You know that saying, “If you don’t have anything good to say, don’t say anything at all?”
Well, it just reached the advertising world and the results are pretty astonishing. According to a new study by Wibbitz, silent video ads are the best tool when advertising to reach an audience. From those who responded to the poll, 69% of users are not using ad blocker. Another study by IAB Canada found that only 1 in every 6 Canadians has AdBlocker. The average is 17% across Canada.
Millennial males were among the highest users of AdBlockers in Canada, at 28%. In general, the Atlantic region was less likely to use Adblocker (11 percent), while the Western region was more likely (19 percent). An interesting thing to note is that most people know about AdBlocker and have access to it, but choose not to use it.
Targeted ads even fell behind this new phenomenon of effective silent video ads. Perhaps a rise in GIF popularity is also involved in these findings. Viewers may see silent videos as an extension of the GIF, which would look more like native advertising than obvious paid advertising.
Here’s an example of a GIF used in an email campaign by Shoemint. Doesn’t really LOOK like an advertisement, right?
Well, it is. And it works. Brands can quickly transition to become a part of the visual language. It’s already being shared globally through the Web. Riffsy CEO David McIntosh, who created keyboards for GIF videos on desktop and mobile devices said, “Three to five seconds is the new three to five minutes.” Videos that can tell a storyline, or get a brand’s mission across through images rather than voice over is a difficult art to master. But the results are worth the effort. Let’s take this Lincoln auto commercial. They’ve got the celebrity, the imagery and they’ve got a short phrase of text at the end to tie it altogether.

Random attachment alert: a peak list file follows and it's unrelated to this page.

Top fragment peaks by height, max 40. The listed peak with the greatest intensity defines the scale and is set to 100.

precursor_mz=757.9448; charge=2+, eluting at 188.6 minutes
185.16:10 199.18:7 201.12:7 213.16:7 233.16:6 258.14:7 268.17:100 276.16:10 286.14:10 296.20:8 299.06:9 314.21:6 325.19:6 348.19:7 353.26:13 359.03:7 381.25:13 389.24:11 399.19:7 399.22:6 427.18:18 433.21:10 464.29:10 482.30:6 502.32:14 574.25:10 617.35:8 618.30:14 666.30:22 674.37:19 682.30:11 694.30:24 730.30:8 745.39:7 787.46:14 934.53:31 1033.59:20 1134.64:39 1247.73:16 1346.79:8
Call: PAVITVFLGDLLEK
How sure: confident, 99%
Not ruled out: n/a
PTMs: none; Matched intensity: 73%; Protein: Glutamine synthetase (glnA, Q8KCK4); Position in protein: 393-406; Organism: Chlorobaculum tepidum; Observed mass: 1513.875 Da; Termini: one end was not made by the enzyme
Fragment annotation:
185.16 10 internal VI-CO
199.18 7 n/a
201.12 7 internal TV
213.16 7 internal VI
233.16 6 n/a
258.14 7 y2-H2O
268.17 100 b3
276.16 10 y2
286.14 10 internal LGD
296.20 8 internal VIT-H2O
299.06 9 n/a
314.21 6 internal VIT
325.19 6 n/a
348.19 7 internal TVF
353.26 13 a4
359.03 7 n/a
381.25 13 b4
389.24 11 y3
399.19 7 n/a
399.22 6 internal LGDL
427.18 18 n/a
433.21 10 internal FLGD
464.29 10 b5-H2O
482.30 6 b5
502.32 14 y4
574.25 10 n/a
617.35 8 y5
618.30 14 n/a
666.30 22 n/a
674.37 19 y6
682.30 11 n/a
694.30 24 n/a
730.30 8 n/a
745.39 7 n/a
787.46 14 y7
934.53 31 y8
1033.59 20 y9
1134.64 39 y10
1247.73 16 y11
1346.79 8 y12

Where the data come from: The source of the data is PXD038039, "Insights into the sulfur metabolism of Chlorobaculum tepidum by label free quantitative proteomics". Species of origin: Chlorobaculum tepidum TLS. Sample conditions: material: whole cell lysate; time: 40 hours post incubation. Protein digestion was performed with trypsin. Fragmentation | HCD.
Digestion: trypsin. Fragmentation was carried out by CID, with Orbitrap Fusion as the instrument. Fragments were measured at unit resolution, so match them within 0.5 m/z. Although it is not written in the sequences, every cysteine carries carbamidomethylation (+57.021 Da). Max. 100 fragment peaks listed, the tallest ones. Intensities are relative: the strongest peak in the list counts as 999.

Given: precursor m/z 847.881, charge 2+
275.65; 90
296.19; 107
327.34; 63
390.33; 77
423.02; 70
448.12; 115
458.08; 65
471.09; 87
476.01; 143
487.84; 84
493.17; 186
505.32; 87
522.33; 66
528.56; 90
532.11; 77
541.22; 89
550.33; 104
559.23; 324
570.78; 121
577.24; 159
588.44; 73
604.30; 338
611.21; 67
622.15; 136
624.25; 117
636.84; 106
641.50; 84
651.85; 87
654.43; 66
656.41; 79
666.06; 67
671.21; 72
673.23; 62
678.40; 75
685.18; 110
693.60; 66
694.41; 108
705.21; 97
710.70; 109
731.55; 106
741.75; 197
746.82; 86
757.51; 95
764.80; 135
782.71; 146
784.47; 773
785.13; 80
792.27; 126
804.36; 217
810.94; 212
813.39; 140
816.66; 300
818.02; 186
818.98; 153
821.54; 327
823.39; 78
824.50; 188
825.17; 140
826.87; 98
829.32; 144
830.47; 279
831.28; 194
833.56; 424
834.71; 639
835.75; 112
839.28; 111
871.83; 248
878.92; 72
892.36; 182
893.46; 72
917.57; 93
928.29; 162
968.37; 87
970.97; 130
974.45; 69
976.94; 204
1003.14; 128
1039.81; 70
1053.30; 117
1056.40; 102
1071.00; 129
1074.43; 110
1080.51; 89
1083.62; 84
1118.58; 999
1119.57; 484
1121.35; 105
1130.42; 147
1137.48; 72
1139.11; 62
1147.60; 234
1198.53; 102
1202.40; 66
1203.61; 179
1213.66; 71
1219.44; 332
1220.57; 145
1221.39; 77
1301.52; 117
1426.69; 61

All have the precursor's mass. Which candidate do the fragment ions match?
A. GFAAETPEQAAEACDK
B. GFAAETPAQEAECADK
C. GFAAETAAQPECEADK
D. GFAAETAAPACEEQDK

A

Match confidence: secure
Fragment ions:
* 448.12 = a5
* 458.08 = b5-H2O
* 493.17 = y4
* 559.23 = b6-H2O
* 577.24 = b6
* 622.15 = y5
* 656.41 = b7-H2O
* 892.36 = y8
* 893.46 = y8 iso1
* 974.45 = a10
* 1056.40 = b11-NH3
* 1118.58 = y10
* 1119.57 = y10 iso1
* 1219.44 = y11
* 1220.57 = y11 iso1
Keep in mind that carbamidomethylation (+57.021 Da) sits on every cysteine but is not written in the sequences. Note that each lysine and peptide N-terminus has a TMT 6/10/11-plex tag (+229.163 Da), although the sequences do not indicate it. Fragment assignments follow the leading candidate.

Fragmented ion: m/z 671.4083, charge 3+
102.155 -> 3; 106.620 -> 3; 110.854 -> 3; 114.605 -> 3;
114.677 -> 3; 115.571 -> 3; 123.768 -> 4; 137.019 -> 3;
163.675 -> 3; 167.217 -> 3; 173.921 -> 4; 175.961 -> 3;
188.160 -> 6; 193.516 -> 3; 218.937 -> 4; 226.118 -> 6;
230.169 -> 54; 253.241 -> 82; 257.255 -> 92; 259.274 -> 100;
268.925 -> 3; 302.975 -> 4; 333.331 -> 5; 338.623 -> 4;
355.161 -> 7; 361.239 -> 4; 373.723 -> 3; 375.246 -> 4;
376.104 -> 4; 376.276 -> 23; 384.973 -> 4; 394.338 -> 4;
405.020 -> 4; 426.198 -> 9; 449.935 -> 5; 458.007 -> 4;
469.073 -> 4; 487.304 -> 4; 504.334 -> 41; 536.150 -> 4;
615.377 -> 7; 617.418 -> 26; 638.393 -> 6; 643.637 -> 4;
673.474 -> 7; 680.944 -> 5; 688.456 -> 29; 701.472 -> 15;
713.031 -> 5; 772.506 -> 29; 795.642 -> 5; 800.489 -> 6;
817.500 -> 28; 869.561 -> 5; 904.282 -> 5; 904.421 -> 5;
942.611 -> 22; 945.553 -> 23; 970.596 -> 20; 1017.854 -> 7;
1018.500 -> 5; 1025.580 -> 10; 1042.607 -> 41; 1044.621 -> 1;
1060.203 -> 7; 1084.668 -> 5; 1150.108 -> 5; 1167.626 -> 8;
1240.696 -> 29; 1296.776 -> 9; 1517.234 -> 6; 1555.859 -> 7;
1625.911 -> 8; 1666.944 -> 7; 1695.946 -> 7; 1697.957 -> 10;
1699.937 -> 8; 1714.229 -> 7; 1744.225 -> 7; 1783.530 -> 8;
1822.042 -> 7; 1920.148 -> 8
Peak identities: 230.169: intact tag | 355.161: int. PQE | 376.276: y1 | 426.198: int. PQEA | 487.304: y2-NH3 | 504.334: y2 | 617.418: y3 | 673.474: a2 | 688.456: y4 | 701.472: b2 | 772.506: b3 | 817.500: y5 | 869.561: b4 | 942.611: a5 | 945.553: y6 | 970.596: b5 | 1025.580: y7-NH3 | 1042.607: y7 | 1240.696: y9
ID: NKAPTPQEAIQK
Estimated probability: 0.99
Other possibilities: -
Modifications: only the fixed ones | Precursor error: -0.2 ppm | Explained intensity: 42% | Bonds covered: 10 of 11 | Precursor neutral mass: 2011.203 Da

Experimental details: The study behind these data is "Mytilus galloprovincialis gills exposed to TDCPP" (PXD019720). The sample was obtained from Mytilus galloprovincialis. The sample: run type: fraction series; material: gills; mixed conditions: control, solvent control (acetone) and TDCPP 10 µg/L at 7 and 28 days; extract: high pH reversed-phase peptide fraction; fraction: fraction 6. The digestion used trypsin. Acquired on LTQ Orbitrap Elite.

They have got a bit of music in the background, but even if the video showed up in your Facebook newsfeed muted, you might just be tempted to watch it until the end.
Mobile video also continues to grow in popularity.
McIntosh said that in the mobile world, people don’t want to watch a whole movie trailer on YouTube. They want short, attention grabbing content. 55 percent of those who were willing to spend 30 to 60 seconds watching video ads preferred targeted ads, and they were more likely to watch on mobile (60 percent) than on desktop (40 percent).
According to the Wibbitz Study, Interactive Ads actually received the most negative feedback, with only 6 percent of respondents saying they can tolerate them.
Despite the negative feedback about most types of advertisement, 78 percent of Canadians who are online admitted they would rather watch advertising than pay for an ad-free experience. Facebook was by far the largest avenue for video, scoring at 54 percent. Less than 6 percent of people used Snapchat, Instagram and Twitter to watch video.
What are some of the things we can learn from these reports?
1. Creating video content is really important. If you’re not doing that as a company yet, you’re already behind on the races.
2. Your content should be watchable whether it’s muted or not. If that means creating subtitles, do it. If it means producing more engaging imagery, do it.
3. ALL content you produce, whether video, GIF, image or text should always be optimized for mobile. If it doesn’t work on mobile, you are automatically cutting out 60 percent of your audience.
4. The shorter, the better. Attention spans grow shorter as content and technology becomes more quick and to the point.
5. Try and stay away from interactive and auto-play advertisements, people don’t like them!